Tuesday, November 14, 2006

Expansion Content

A reprint of my response to York's latest blog: http://tatteredpage.net/archives/44

In regards to pay-for-play, I’m not a “customer is always right” sort of guy, so I don’t think gamers are owed anything. The developer decides for themselves what they think is the finished product, and you either accept that as being worth your money or you don’t. If you don’t, maybe the developer is missing out on potential revenue like yours (i.e., it was an adverse design decision), but you weren’t cheated of anything if you were never promised differently.

The ideal add-on content is content that adds replayability to the whole game…as opposed to one more quest, area, or similar expansion which is quickly breezed through. The player isn't owed that sort of content, and it’s not necessary for expansion content to be profitable, but it’s simply a much greater value for the consumer, more cost-efficient for the developer and a much easier sale.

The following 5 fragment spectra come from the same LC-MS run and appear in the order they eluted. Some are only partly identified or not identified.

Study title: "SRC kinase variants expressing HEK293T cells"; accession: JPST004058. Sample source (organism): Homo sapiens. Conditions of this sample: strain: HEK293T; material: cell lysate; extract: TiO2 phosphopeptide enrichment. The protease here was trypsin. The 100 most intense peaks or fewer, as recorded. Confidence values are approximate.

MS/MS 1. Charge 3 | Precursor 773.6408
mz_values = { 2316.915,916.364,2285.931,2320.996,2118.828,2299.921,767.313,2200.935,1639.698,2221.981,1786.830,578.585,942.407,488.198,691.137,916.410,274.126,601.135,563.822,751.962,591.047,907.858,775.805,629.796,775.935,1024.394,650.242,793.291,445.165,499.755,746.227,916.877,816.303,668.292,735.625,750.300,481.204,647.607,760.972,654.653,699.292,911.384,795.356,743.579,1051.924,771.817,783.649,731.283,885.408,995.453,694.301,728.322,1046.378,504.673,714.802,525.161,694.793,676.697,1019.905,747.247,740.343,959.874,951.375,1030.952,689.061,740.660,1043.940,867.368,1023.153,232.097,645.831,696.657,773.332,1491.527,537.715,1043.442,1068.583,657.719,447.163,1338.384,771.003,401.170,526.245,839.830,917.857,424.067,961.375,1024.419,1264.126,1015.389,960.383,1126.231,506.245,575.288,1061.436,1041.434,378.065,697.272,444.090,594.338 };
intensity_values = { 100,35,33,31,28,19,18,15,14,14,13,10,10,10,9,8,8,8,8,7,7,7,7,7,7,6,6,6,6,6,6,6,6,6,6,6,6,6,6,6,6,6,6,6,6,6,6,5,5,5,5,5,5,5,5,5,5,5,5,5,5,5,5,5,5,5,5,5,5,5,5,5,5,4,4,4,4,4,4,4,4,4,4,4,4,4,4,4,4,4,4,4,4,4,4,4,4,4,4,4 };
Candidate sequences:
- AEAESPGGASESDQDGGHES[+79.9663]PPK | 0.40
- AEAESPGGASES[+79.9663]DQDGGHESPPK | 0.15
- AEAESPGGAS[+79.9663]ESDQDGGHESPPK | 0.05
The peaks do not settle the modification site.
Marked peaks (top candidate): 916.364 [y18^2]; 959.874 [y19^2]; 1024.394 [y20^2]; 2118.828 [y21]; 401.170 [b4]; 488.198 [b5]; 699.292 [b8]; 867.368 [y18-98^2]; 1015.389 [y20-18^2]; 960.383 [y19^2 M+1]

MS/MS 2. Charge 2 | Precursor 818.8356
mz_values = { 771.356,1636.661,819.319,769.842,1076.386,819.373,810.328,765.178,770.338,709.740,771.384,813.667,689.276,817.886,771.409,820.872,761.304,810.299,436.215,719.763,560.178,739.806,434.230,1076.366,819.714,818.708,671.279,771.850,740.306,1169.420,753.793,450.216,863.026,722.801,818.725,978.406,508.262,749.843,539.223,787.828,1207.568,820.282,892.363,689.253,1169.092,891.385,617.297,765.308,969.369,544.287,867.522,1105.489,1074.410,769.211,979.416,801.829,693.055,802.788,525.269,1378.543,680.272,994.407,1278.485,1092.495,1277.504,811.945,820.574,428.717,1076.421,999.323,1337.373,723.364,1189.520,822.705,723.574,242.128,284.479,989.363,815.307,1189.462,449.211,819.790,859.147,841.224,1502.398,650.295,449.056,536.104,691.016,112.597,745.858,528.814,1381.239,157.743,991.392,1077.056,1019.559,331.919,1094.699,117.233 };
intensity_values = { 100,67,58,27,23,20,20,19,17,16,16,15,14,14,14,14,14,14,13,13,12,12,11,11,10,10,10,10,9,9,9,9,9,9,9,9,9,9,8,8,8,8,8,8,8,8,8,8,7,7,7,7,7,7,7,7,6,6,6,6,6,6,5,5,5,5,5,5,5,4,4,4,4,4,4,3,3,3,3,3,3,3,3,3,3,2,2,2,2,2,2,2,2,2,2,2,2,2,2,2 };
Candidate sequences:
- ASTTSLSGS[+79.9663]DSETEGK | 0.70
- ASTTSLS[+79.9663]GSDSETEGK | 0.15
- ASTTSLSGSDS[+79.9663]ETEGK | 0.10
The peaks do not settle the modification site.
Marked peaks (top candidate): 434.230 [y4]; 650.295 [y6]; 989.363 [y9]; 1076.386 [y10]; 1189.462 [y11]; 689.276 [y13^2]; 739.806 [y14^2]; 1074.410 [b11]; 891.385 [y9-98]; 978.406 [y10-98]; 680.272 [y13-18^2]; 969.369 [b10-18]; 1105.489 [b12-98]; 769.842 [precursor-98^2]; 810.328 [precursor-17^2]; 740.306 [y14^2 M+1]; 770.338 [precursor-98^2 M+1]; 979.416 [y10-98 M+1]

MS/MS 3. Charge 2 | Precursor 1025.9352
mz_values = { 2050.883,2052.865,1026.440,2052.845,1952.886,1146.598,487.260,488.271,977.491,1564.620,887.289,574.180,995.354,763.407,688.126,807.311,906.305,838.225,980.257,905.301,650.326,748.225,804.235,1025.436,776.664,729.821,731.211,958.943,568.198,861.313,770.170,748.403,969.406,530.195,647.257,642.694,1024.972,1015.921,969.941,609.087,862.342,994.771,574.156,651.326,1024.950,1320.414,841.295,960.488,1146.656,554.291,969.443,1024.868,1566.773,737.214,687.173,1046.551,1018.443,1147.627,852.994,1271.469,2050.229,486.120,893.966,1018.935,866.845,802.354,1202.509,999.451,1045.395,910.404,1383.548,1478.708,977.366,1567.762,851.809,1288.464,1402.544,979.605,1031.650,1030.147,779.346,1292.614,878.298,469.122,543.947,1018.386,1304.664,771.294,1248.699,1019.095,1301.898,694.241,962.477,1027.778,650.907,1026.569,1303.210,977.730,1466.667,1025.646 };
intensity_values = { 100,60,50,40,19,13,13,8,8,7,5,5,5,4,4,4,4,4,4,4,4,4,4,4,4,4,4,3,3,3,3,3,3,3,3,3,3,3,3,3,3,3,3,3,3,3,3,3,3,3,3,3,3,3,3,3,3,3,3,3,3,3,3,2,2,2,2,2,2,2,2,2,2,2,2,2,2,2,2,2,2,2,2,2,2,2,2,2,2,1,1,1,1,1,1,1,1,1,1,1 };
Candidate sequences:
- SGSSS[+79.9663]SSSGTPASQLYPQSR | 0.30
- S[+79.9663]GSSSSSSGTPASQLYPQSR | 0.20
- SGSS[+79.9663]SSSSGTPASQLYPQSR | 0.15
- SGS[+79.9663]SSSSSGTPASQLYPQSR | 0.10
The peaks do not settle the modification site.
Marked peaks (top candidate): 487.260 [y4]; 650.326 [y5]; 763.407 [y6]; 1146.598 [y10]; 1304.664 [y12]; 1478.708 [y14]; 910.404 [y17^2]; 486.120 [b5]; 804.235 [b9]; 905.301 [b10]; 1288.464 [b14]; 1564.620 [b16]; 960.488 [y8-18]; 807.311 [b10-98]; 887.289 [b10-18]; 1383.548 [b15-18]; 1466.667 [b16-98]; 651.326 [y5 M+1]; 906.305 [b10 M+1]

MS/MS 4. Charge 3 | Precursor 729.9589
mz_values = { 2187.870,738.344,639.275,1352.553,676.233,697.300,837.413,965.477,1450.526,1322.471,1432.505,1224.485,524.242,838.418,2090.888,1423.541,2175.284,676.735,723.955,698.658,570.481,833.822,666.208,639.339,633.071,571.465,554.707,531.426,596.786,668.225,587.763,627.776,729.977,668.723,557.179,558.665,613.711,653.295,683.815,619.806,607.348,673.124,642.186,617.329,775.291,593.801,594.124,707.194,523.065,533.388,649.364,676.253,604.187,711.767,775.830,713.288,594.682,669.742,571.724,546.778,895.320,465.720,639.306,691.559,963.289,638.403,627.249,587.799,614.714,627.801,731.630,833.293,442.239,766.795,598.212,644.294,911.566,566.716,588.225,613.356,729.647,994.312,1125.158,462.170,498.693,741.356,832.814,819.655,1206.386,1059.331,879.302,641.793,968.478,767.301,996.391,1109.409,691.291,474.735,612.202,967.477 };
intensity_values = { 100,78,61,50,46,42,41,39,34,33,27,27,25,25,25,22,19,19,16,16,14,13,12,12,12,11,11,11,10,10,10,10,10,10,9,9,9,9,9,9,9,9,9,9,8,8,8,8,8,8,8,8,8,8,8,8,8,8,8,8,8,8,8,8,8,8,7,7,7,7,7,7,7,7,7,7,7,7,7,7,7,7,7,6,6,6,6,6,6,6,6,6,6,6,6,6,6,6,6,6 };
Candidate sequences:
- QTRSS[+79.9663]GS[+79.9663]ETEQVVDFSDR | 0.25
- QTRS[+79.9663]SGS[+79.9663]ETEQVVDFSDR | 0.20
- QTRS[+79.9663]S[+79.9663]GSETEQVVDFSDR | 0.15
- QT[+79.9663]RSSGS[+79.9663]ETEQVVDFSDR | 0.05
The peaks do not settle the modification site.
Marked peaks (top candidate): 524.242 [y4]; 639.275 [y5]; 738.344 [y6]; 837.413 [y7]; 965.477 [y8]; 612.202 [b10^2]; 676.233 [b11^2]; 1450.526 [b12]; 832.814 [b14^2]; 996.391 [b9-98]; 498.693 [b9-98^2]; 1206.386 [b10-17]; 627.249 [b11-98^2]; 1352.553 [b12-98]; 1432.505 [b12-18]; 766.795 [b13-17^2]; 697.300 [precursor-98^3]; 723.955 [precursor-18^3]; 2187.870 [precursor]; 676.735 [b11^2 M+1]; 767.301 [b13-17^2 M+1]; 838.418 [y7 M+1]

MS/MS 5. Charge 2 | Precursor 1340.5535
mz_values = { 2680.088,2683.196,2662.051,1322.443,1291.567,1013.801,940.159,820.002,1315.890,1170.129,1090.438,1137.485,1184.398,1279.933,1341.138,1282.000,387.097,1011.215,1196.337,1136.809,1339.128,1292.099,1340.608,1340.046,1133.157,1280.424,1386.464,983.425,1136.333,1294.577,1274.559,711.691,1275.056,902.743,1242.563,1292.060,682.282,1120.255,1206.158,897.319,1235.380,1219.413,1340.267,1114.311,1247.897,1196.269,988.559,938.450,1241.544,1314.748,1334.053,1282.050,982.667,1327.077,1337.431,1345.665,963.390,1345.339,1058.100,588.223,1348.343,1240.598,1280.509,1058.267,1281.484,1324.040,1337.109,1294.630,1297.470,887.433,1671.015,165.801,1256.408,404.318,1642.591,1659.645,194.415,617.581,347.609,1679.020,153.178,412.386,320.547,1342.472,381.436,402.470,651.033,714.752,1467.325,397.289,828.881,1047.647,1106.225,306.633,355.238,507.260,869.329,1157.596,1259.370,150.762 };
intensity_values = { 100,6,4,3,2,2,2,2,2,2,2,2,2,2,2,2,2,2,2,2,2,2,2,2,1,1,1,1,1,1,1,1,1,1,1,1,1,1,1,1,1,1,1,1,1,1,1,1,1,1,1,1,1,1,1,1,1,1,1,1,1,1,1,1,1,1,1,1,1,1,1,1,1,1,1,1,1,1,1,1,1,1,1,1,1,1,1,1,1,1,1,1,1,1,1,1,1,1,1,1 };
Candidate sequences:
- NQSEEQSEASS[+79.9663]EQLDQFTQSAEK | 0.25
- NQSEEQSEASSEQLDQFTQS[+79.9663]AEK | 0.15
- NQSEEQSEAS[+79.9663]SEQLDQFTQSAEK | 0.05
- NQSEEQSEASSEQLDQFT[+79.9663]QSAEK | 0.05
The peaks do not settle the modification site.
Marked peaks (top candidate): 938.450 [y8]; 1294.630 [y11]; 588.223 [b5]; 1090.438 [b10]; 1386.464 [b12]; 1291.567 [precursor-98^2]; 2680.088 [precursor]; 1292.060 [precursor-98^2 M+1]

Diablo 2’s expansion included a new Act (hours of new areas and story to explore) and two new classes (whole new avenues of gameplay to enjoy from the very beginning of the game through). That, by far, is the most valuable expansion offering I can think of for a non-MMO (which I would say is a somewhat different ballgame). The classes are the main attraction, because they represent hours upon hours of fresh gameplay. Not only the players, but the developers also, got a lot more bang for their buck that way than if Blizzard had only added the new Act.

I’d venture to say that relatively few games disallow expansions of that nature…expansions which refresh the entire game, rather than merely tack something onto the end.

No comments:

Post a Comment

Note: Only a member of this blog may post a comment.